Researchers with the Right Whale Research Program at the Anderson Cabot Center were key members of two research cruises in the Gulf of St. Lawrence this summer. These are the updates from the August cruise.
After spending two days on land to recoup and resupply from our first leg out in the Gulf of St. Lawrence, we then logged eight straight days at sea collecting a variety of data in much nicer weather.
And we were not alone out there! Every day, we were communicating with colleagues both on and above the water from Northeast Fisheries Science Center/NOAA and the Department of Fisheries and Oceans Canada. Collaboration is the name of the game in this field, particularly in the right whale community, where, given the current status of the population, we are in an all-hands-on-deck situation.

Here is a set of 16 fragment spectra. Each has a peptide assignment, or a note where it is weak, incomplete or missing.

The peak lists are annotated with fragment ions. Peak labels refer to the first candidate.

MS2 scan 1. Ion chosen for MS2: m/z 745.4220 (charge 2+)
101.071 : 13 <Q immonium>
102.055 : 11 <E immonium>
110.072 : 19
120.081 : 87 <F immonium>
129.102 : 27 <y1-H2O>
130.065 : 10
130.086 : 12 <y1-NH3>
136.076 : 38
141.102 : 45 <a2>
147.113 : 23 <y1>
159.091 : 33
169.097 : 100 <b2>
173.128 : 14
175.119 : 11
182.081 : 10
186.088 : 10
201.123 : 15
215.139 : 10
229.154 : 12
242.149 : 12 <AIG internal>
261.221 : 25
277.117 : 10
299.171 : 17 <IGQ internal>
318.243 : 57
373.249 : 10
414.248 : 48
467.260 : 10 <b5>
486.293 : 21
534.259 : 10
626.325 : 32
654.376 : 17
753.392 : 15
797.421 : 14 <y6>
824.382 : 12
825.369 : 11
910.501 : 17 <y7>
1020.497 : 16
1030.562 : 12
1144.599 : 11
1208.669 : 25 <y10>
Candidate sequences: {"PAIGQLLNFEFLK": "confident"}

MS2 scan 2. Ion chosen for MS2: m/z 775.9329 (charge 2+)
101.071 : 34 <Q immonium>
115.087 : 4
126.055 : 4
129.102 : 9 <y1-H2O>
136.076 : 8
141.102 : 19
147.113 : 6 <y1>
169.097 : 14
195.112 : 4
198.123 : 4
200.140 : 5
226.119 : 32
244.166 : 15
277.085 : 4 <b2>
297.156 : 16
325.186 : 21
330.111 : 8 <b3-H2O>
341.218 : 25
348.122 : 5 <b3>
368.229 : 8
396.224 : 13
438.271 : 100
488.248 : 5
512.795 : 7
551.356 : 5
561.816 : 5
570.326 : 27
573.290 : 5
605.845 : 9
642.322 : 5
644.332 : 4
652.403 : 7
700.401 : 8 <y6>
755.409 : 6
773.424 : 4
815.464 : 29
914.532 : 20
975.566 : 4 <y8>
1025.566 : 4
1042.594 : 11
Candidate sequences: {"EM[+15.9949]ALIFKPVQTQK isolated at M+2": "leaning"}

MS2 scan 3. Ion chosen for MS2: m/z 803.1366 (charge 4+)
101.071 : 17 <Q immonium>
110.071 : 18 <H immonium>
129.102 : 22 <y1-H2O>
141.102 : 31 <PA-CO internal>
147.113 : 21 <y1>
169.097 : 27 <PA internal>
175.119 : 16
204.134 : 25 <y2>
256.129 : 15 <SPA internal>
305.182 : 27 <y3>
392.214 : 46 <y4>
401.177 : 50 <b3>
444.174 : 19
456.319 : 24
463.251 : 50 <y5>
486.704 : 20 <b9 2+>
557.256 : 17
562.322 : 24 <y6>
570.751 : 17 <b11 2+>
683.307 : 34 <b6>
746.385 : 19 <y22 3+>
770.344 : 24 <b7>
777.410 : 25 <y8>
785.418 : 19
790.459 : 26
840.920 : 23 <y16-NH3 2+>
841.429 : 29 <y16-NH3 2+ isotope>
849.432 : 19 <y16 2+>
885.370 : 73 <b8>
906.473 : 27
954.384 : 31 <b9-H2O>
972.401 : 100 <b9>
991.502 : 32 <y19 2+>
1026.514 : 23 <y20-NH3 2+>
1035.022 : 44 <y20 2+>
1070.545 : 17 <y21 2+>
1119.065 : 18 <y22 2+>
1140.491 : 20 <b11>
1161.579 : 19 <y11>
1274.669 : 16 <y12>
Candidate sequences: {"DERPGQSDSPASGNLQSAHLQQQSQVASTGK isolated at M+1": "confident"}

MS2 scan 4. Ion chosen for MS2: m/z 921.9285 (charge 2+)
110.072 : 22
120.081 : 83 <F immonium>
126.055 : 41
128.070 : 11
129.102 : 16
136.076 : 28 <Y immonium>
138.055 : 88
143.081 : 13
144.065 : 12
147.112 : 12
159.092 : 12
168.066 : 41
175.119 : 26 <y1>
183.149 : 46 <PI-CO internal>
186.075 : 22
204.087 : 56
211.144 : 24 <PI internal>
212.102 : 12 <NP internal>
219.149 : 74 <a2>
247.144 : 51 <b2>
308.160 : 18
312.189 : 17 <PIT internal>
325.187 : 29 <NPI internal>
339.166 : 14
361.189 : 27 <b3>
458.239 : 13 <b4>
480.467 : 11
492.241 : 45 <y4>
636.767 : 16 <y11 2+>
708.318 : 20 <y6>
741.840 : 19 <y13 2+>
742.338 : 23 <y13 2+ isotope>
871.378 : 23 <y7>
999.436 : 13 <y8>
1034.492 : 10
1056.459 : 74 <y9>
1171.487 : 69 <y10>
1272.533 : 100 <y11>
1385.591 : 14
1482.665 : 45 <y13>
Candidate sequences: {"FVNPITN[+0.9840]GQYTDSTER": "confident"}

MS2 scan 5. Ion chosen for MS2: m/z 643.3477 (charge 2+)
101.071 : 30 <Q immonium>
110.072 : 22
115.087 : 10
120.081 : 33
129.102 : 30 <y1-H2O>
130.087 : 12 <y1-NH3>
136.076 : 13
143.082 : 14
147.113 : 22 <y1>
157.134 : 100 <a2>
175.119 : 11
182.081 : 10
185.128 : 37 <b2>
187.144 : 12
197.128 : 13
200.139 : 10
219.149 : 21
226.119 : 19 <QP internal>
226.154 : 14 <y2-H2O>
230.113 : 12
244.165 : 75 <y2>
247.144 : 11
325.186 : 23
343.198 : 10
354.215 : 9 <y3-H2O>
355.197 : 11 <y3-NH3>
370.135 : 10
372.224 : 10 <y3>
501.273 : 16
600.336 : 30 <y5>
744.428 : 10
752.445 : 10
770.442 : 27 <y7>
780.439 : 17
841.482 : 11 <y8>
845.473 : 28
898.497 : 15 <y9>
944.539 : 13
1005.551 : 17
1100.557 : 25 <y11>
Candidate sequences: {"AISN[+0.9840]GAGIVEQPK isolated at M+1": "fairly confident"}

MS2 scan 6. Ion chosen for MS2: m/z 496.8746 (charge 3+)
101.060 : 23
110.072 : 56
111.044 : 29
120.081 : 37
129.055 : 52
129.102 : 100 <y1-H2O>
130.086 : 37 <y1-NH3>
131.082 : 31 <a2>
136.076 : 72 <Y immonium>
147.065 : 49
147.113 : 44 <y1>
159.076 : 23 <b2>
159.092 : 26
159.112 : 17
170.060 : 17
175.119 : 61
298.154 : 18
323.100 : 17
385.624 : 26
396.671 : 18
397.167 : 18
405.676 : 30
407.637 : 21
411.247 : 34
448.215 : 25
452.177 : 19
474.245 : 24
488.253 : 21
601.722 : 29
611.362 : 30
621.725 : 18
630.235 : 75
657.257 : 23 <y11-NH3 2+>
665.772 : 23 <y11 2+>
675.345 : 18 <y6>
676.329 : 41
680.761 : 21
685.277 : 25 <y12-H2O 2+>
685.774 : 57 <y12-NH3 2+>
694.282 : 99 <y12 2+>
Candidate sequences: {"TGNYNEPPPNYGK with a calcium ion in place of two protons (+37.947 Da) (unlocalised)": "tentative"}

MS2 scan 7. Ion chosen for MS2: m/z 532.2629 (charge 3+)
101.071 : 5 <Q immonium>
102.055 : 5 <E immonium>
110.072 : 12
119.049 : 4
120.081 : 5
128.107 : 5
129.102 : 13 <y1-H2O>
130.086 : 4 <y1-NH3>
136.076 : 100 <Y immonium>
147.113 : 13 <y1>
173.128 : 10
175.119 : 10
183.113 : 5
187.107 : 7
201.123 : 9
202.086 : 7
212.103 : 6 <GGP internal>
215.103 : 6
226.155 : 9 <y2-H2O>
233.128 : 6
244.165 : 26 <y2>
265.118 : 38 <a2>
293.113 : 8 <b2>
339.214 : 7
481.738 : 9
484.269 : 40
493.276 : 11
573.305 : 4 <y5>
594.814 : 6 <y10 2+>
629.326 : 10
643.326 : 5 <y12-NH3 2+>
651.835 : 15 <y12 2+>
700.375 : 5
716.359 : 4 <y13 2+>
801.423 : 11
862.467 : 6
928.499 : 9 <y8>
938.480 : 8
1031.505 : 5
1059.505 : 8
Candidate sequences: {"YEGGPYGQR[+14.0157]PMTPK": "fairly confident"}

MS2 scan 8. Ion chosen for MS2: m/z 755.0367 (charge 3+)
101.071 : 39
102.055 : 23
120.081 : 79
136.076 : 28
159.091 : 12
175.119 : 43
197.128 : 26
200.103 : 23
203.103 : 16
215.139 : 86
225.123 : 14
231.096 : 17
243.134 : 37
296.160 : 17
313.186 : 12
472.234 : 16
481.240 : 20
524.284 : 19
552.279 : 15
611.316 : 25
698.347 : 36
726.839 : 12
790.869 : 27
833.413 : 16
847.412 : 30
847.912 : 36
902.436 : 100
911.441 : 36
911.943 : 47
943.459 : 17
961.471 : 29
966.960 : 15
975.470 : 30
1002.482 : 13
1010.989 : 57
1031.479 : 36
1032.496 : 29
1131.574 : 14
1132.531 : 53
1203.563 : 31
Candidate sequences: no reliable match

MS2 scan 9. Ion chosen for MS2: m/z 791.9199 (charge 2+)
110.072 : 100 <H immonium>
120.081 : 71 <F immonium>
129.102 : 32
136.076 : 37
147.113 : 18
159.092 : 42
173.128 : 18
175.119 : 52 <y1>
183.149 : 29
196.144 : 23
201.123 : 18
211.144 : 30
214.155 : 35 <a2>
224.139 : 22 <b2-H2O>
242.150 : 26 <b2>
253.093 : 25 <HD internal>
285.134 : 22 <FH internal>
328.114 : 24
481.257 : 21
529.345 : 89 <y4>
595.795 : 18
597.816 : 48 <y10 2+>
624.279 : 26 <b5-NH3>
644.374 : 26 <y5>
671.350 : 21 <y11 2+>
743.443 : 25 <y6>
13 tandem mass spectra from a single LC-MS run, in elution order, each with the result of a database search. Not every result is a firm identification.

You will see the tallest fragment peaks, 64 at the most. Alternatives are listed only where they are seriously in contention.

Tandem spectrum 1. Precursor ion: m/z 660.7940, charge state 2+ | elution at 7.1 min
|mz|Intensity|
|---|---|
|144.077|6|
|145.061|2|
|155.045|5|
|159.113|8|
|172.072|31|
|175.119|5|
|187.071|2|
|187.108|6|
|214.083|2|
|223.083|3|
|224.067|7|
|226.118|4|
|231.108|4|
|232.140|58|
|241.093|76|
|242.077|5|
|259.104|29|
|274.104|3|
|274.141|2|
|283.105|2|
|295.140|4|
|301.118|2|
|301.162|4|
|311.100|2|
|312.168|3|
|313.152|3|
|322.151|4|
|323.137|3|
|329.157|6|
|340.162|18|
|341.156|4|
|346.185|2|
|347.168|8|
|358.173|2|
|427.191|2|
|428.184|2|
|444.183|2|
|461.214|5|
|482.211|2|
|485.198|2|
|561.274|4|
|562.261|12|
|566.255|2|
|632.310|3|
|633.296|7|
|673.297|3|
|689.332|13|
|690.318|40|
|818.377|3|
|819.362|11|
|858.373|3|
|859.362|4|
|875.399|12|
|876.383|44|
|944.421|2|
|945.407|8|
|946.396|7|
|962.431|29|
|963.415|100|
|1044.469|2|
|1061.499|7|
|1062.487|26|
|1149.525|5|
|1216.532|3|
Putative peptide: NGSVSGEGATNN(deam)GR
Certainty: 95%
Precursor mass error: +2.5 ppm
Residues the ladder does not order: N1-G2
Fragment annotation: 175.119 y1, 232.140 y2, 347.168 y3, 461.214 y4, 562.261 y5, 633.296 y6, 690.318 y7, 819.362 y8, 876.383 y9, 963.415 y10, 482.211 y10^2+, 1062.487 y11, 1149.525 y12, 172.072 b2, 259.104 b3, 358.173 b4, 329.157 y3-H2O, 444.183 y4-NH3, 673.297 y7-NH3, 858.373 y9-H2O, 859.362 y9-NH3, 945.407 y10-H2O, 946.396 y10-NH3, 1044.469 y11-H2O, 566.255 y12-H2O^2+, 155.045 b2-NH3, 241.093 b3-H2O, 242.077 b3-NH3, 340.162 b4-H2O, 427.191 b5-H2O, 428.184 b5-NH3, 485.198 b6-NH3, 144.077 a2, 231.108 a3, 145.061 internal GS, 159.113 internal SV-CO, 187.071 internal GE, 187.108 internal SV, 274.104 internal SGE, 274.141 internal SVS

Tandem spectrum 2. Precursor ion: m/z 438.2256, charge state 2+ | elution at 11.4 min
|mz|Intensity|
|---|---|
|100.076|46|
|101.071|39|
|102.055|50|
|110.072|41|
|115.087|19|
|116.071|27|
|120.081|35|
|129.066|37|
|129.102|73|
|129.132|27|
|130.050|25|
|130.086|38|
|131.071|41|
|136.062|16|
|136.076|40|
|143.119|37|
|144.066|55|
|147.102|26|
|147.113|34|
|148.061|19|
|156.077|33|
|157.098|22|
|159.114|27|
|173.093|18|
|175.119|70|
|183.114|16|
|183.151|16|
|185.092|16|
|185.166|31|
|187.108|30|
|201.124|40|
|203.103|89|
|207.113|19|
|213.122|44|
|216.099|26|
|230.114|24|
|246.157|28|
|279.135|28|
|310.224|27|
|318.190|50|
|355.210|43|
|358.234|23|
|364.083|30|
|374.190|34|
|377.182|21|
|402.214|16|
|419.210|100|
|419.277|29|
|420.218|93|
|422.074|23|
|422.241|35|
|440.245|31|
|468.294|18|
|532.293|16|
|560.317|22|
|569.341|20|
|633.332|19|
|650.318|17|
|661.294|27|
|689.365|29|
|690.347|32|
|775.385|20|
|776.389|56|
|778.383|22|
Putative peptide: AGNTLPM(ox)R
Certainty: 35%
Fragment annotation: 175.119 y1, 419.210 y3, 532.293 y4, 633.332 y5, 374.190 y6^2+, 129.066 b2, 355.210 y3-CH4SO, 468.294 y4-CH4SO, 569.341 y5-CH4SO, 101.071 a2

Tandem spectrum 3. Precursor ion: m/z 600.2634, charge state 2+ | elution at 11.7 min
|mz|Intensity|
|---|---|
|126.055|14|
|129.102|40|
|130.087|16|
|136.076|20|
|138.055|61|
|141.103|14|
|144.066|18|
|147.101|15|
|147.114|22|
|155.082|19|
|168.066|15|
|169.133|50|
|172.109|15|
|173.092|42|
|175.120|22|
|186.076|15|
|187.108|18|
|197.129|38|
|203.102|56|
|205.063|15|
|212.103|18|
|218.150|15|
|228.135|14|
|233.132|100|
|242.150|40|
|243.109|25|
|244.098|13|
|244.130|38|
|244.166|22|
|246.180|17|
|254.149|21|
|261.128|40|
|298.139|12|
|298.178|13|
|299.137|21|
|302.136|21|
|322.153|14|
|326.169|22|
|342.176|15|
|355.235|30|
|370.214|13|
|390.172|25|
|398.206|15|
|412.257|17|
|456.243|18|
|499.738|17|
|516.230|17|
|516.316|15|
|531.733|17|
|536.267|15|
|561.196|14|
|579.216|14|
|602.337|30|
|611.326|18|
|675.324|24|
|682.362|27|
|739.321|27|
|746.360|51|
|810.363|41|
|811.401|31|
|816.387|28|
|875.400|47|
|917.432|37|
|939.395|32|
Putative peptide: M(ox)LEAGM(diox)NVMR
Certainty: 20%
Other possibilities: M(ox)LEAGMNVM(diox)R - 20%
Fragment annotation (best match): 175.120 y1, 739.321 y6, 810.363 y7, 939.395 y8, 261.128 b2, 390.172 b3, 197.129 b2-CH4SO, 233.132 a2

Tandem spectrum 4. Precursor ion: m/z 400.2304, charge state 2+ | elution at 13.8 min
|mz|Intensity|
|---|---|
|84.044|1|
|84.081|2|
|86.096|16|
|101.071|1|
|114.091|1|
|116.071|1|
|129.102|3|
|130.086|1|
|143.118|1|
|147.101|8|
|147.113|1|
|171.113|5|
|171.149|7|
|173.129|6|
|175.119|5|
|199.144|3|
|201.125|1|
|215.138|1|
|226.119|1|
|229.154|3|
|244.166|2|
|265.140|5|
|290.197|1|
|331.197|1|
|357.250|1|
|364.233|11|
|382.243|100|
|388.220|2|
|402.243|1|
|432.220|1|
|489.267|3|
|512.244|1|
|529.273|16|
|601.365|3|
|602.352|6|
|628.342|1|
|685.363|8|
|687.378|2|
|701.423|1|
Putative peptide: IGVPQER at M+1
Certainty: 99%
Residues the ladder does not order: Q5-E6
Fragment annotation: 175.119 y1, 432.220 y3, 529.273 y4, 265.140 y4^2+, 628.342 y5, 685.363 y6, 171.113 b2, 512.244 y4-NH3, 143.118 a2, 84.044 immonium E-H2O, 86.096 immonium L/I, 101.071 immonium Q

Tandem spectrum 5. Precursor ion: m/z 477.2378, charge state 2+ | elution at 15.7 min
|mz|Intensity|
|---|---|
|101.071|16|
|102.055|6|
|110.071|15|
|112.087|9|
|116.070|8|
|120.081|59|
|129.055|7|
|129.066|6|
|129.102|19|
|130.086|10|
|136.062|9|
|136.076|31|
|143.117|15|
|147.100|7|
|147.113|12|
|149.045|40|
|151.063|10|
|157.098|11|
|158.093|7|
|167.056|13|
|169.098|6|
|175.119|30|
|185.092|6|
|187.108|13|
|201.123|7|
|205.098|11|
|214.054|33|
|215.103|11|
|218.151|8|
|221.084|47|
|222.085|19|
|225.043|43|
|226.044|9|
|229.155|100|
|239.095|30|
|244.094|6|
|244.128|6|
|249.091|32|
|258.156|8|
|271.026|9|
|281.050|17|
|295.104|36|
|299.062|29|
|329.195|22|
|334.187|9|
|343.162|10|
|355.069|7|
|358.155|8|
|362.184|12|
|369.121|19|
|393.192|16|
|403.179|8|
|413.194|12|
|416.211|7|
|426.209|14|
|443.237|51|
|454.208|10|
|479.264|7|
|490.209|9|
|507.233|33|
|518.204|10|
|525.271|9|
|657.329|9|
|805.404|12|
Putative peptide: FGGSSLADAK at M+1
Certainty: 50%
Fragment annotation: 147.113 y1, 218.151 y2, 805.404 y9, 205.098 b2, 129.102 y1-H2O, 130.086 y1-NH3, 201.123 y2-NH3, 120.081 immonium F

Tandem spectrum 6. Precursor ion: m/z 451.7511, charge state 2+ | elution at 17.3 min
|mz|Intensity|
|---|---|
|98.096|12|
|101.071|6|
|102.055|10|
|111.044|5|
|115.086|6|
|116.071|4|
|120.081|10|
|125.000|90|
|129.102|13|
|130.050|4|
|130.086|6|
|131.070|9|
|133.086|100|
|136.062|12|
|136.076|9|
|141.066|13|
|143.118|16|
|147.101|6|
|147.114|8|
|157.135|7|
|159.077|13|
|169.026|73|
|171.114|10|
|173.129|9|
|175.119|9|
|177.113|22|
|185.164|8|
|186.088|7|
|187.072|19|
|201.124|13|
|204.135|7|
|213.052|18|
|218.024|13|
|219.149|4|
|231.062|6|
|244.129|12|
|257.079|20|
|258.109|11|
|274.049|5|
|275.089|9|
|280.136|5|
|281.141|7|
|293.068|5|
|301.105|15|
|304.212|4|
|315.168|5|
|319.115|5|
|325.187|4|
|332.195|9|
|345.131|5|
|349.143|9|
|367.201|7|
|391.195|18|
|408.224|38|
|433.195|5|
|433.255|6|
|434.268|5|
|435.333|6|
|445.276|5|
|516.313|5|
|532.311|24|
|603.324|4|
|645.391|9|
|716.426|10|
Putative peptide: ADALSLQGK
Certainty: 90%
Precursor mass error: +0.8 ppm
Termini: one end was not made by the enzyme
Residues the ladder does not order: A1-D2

In addition to documenting 207 sightings of at least 76 individuals (photo processing still underway), we also successfully biopsy darted two whales—Chiminea (Catalog #4040) and a currently uncatalogued individual known as G046! The results from these skin and blubber samples will go into a genetic database that links family trees and allows us to identify decomposed carcasses.
Of all the right whales we photographed, some whales looked to be in fairly good health (fat, black skin, etc.), but many others did not (skinny, gray skin, lesions, deep and raw wounds, etc.). After nine right whale deaths in the Gulf earlier this summer, it was a relief to not discover any new carcasses. However, the visibly poor health of some of these animals is a stark reminder that this species is still suffering.
This work is made possible in part by the generosity of Irving Oil, lead sponsor of the New England Aquarium’s North Atlantic Right Whale Research Program.